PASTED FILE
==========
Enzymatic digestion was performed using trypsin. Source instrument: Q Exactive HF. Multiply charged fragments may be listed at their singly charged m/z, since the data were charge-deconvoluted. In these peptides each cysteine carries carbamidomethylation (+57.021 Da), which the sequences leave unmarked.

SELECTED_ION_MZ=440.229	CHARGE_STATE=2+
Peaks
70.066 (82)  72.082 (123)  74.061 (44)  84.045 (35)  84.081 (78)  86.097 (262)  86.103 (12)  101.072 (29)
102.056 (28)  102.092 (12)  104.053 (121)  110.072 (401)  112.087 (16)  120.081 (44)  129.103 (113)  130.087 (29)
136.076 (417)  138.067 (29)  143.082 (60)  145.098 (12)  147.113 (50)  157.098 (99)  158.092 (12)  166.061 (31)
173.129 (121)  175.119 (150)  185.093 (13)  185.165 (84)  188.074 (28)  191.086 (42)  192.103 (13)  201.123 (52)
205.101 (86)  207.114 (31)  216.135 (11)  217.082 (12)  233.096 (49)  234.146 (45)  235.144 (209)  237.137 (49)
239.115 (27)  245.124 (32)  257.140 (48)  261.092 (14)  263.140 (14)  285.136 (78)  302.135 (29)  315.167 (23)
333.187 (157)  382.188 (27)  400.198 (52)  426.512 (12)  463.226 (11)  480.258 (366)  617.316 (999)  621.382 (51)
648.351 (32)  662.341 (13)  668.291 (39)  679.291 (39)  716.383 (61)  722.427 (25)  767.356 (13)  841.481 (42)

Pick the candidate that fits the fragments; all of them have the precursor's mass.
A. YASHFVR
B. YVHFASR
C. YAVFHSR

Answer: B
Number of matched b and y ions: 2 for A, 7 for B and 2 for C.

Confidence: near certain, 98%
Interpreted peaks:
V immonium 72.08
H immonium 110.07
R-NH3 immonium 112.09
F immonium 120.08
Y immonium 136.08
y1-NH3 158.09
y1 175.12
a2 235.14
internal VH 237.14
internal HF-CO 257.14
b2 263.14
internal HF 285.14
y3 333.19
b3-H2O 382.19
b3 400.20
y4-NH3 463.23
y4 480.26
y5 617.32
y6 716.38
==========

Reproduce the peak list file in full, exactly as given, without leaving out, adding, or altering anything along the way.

Enzymatic digestion was performed using trypsin. Source instrument: Q Exactive HF. Multiply charged fragments may be listed at their singly charged m/z, since the data were charge-deconvoluted. In these peptides each cysteine carries carbamidomethylation (+57.021 Da), which the sequences leave unmarked.

SELECTED_ION_MZ=440.229	CHARGE_STATE=2+
Peaks
70.066 (82)  72.082 (123)  74.061 (44)  84.045 (35)  84.081 (78)  86.097 (262)  86.103 (12)  101.072 (29)
102.056 (28)  102.092 (12)  104.053 (121)  110.072 (401)  112.087 (16)  120.081 (44)  129.103 (113)  130.087 (29)
136.076 (417)  138.067 (29)  143.082 (60)  145.098 (12)  147.113 (50)  157.098 (99)  158.092 (12)  166.061 (31)
173.129 (121)  175.119 (150)  185.093 (13)  185.165 (84)  188.074 (28)  191.086 (42)  192.103 (13)  201.123 (52)
205.101 (86)  207.114 (31)  216.135 (11)  217.082 (12)  233.096 (49)  234.146 (45)  235.144 (209)  237.137 (49)
239.115 (27)  245.124 (32)  257.140 (48)  261.092 (14)  263.140 (14)  285.136 (78)  302.135 (29)  315.167 (23)
333.187 (157)  382.188 (27)  400.198 (52)  426.512 (12)  463.226 (11)  480.258 (366)  617.316 (999)  621.382 (51)
648.351 (32)  662.341 (13)  668.291 (39)  679.291 (39)  716.383 (61)  722.427 (25)  767.356 (13)  841.481 (42)

Pick the candidate that fits the fragments; all of them have the precursor's mass.
A. YASHFVR
B. YVHFASR
C. YAVFHSR

Answer: B
Number of matched b and y ions: 2 for A, 7 for B and 2 for C.

Confidence: near certain, 98%
Interpreted peaks:
V immonium 72.08
H immonium 110.07
R-NH3 immonium 112.09
F immonium 120.08
Y immonium 136.08
y1-NH3 158.09
y1 175.12
a2 235.14
internal VH 237.14
internal HF-CO 257.14
b2 263.14
internal HF 285.14
y3 333.19
b3-H2O 382.19
b3 400.20
y4-NH3 463.23
y4 480.26
y5 617.32
y6 716.38